Click here to preview the new Fast Company

Want to try out the new

If you’d like to return to the previous design, click the yellow button on the lower left corner.

Customer Retention in Tough Times

Economic downturns can wreak havoc on businesses. As a business owner or manager, it's important to make an honest, accurate assessment of your situation and take the necessary steps to remain healthy. Customer retention and business development are central to successful managing through a downturn.

customer retentionAs a business owner, it's my job to maintain a high-level view of the company and the status of all projects. And a big part of this is keeping an eye on customer satisfaction—you'd be surprised at how far executive involvement goes toward creating and maintaining happy clients.

Here are a few tips to help you manage your business more proactively and increase its ability to thrive and grow.

Customer Retention

Make sure your idea of superior client service is in line with your client's expectations:

  • Measure client satisfaction. Ask for feedback and critique to improve your performance and service.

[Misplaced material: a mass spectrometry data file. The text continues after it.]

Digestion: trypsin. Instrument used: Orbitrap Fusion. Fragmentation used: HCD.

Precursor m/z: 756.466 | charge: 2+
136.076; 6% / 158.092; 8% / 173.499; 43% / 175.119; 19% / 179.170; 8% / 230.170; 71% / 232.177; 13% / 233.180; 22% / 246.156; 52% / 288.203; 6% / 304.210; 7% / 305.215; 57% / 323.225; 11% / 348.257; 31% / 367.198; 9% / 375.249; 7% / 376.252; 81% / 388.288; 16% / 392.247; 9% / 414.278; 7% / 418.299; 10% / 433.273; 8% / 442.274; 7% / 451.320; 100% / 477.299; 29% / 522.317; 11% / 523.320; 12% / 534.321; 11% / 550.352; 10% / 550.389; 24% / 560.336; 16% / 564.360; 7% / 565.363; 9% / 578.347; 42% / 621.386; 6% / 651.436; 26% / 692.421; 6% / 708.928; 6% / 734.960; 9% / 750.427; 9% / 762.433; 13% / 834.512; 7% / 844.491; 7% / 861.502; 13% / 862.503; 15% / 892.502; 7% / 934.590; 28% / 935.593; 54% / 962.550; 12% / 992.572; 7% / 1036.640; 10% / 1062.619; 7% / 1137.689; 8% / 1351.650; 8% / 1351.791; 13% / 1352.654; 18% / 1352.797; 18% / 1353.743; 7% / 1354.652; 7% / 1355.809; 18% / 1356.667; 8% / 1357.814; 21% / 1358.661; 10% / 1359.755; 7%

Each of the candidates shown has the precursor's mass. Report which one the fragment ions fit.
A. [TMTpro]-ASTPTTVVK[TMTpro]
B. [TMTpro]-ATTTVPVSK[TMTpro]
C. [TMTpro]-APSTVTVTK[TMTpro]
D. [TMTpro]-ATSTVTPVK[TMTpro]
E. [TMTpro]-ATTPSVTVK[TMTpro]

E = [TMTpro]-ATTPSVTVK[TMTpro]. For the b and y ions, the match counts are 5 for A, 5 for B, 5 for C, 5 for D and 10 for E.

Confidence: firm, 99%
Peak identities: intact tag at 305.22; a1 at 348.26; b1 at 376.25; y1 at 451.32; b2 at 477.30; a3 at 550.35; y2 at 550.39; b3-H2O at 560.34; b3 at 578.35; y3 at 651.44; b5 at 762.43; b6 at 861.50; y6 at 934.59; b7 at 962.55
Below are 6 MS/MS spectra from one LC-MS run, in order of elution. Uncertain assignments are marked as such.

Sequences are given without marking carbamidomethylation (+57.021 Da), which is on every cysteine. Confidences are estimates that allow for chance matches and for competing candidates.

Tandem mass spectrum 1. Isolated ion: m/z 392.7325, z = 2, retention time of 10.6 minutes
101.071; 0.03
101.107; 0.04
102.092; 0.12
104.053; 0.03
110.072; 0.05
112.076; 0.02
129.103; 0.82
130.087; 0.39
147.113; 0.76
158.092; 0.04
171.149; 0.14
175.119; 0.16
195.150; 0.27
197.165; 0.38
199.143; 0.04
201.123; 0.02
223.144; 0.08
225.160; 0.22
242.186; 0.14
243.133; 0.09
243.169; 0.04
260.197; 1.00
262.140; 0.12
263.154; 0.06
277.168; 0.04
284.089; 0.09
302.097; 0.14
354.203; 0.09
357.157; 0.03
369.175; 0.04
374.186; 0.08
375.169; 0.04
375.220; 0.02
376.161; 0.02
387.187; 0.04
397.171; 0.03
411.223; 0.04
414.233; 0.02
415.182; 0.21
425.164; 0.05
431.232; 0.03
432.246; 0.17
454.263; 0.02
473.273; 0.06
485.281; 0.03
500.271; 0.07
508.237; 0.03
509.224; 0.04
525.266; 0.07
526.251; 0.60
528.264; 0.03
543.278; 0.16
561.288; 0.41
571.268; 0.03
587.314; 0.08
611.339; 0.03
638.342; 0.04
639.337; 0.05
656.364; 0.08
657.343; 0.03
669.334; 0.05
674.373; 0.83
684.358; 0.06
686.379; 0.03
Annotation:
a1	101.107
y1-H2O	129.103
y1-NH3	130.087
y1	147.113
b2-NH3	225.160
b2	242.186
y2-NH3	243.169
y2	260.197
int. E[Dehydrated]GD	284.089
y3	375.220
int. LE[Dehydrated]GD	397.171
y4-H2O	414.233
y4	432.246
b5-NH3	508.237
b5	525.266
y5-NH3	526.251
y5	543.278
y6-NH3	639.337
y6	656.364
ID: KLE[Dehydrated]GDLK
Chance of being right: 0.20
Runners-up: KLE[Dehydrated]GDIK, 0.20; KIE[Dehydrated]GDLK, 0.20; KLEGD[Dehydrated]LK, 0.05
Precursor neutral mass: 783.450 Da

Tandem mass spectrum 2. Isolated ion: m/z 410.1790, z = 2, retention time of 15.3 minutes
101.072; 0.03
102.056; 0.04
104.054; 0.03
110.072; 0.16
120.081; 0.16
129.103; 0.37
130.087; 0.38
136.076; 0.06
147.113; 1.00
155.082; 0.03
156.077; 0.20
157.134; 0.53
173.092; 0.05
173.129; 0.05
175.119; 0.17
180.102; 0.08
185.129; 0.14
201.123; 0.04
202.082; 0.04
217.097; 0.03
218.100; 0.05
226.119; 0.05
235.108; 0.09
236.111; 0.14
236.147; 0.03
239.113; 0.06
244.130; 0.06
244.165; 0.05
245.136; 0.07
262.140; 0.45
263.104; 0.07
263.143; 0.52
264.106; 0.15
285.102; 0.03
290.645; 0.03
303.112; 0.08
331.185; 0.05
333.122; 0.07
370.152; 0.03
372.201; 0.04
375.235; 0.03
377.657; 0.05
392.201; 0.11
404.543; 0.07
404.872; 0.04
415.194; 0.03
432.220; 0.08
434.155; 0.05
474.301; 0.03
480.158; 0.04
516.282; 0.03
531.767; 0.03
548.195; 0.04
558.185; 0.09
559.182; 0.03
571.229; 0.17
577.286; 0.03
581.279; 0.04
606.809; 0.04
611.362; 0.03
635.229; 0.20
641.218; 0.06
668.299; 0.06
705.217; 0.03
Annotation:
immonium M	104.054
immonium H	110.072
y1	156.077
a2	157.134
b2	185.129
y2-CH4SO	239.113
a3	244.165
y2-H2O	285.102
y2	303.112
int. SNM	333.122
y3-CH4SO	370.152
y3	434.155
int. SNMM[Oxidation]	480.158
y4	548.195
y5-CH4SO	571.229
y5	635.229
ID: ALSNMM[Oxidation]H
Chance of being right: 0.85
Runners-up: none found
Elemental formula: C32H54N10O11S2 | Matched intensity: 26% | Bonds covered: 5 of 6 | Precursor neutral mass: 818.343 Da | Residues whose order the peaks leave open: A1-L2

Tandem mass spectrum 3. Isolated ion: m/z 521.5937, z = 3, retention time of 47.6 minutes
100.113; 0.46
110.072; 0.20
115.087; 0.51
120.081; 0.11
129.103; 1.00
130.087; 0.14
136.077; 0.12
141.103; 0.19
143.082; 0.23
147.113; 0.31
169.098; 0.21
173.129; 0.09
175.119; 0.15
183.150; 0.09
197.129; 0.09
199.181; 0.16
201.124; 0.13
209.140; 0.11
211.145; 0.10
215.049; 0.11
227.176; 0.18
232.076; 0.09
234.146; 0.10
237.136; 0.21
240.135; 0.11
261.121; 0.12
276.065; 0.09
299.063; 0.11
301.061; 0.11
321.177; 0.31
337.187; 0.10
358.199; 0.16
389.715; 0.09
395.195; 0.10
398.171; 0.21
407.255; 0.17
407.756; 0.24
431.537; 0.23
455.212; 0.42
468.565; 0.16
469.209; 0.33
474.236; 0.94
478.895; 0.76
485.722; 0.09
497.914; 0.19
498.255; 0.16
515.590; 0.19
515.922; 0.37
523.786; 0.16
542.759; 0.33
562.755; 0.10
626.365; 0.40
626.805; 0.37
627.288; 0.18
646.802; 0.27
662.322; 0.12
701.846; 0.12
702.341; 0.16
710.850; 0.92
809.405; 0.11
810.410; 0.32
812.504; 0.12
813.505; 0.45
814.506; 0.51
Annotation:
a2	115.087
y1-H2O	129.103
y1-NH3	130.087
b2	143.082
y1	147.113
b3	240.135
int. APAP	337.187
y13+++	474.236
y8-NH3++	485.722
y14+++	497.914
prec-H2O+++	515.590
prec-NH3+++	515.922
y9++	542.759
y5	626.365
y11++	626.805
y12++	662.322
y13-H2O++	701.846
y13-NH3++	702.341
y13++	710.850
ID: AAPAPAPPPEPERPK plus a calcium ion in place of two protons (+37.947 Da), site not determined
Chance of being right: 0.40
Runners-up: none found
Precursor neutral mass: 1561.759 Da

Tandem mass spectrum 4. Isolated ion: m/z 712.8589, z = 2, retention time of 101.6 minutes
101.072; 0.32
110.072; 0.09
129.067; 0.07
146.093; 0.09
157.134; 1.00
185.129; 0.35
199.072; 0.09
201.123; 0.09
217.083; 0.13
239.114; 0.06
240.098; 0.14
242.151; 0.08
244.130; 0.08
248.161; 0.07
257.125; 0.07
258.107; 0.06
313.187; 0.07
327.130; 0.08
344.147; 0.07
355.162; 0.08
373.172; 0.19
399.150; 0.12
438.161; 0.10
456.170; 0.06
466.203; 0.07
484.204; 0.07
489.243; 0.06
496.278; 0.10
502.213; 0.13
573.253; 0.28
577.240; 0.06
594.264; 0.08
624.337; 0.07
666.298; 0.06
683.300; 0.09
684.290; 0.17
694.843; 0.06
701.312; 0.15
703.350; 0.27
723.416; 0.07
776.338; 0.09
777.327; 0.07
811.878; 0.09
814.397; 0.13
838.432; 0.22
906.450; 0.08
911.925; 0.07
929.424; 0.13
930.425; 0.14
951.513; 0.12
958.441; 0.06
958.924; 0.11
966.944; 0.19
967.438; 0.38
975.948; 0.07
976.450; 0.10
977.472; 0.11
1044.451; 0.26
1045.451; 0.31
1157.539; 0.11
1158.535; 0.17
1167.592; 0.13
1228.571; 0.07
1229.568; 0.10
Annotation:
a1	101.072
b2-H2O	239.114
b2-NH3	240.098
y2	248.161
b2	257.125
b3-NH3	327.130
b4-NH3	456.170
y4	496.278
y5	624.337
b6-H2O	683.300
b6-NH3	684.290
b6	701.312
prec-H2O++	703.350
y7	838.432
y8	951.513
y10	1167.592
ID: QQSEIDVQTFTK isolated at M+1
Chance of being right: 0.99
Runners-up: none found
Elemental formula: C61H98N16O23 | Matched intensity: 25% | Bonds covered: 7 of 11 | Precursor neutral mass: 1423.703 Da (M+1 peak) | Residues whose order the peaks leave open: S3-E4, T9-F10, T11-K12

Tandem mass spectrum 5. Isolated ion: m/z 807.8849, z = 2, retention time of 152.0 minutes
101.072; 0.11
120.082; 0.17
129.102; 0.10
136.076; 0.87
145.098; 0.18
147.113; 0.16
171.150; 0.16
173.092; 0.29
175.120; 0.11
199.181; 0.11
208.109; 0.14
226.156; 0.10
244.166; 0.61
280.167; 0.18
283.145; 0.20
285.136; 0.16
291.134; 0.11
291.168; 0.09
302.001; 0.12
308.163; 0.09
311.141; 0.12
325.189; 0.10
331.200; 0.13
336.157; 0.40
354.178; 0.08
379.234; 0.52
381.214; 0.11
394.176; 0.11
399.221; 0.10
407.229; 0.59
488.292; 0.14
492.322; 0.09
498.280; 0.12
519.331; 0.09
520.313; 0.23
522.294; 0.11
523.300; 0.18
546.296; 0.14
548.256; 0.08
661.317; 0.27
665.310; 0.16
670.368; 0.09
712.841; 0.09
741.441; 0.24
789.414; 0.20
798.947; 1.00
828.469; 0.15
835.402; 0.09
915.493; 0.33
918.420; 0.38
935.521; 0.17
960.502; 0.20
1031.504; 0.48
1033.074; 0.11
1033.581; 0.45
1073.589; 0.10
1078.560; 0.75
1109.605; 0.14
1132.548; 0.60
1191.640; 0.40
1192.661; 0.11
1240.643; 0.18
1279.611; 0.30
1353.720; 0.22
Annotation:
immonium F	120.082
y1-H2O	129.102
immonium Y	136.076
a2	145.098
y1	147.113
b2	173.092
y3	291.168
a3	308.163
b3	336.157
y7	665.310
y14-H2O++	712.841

• Monitor the feedback your customers provide about your company and be prepared to respond to it. Recently, United broke a passenger's guitar through reckless baggage handling. The passenger responded with a video about the incident that has generated millions of views and unfavorable perceptions.

Maintain high-touch relationships with clients:

  • Invest in relationships with your clients.
  • Pick the most high-touch method of communicating with clients. Meet in person when possible and value phone calls over impersonal emails. A close, personal relationship might save you when your client starts looking for areas to cut costs. Despite all the technological advances, people still do business with people.

Focus on quality in your product or service:

  • Define clear success for metrics with the client and continually exceed them.
  • Promise something realistic and deliver something exceptional.